You should also paint both sides if you want to avoid voiding the warranty of the bifold door. Painting at least one coat of paint on all sides will help protect the door from moisture damage.
However, there are a few circumstances where you can get away with only painting one side of the bifold doors!
When Can You Paint Only One Side Of A Bifold Door?
You can paint only one side of a bifold door if your door has already been painted before and you can’t easily see the other side. Small closets that prevent you from walking in and seeing the other side of the door can avoid having both sides of the door painted.
However, even on small closets, when the bifold door is open, you can see a small part of the other side of the door and the entire inner part of the fold of the door.
If the current color of the door and the color you are painting the door is close enough to the same color, then you can probably get away with not painting the other side.
But if your original door color is white and you’re painting it black now, you’ll want to at least paint all of the edges and one coat on the part of the door that you can see through the gap when the door’s open.
Other than that, there’s really no benefit to painting more of the other side of the door because no one will ever see it.
How To Paint Bifold Doors That You Can See Both Sides
Here is a quick tutorial on how to paint your bifold doors.
The first thing that you’ll have to consider is what kind of bifold door you’re going to paint, as in, what’s it made of?
The three most common bifold door materials are wood, aluminum, and composite, with wood being the most prevalent one by far.
Regardless of which type you’re going to paint, surface preparation is the most important factor and all three types are prepared in a similar fashion.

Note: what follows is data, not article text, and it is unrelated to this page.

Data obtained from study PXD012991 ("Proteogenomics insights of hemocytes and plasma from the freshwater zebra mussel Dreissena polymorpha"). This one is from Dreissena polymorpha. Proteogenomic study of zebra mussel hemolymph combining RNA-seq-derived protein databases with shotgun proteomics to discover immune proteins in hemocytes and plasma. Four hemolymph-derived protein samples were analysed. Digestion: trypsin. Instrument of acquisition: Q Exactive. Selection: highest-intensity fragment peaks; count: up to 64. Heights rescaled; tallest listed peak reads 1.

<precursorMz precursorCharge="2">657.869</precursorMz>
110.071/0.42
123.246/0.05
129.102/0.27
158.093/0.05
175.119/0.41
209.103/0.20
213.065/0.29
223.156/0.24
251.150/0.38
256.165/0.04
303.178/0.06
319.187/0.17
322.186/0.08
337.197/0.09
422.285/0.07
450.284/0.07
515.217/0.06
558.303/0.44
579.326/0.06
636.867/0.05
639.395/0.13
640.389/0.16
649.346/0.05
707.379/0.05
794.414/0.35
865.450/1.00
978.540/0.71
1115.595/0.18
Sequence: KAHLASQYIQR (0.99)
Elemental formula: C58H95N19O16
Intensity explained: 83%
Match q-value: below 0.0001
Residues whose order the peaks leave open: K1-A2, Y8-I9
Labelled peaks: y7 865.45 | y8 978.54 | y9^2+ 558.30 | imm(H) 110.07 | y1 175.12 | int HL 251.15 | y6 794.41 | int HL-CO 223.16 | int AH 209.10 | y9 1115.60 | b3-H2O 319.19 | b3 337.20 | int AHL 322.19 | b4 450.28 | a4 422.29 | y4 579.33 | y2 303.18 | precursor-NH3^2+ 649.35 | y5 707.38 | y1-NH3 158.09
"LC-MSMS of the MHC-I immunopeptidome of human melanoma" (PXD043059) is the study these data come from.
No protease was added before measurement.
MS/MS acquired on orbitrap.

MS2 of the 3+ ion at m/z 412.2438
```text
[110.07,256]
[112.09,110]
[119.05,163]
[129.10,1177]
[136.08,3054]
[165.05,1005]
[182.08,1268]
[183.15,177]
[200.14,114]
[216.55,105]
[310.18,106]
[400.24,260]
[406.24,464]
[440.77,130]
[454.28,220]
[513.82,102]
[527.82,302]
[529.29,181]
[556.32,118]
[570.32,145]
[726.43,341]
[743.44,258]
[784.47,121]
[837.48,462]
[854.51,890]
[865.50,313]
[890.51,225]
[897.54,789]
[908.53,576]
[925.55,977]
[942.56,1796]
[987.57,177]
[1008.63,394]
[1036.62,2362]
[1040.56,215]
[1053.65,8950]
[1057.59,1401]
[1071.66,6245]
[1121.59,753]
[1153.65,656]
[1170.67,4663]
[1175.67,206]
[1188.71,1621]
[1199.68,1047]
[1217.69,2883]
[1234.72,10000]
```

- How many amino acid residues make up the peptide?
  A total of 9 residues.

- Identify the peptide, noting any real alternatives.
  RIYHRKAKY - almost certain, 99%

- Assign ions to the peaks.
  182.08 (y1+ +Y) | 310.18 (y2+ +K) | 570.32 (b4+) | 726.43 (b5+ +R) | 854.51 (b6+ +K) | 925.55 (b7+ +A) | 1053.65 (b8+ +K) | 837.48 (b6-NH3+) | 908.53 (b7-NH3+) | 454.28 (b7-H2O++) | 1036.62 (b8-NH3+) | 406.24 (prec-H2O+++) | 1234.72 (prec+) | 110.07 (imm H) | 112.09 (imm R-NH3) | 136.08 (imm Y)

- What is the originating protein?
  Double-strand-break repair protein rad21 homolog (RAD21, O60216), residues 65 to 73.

- Thoroughly clean and inspect every aspect of the door
- Use caulk to fill in any defects
- Sand every square inch of the bifold door with 120-grit sandpaper
- Clean it again, more thoroughly this time
- Inspect it again to ensure no dust or debris remains
- Tape off any parts (Knobs, hinges) that you don’t want to paint
Surface prep is the most important aspect of any painting job because if you fail to prep the surface of the door the right way, the paint will be more prone to fall off, crack, or curl up. However, you start by cleaning it up.
Once you’re done cleaning the entire surface area—if your bifold door is composite or wood—use a quality caulk to fill in any gaps, defects, or any areas where you find depressions in the material.
Once the surface has been cleaned and caulked, go over it with 120-grit sandpaper, making sure to scratch up every bit of exposed material.
The scratched surface will ensure that the paint is able to bond with the composite/wood at a molecular level.
Clean it again, thoroughly, making sure to remove all dust and debris. Anything left behind will weaken the paint’s ability to adhere to the surface over time.
Then, tape off any spots that you don’t want to paint with painter’s tape.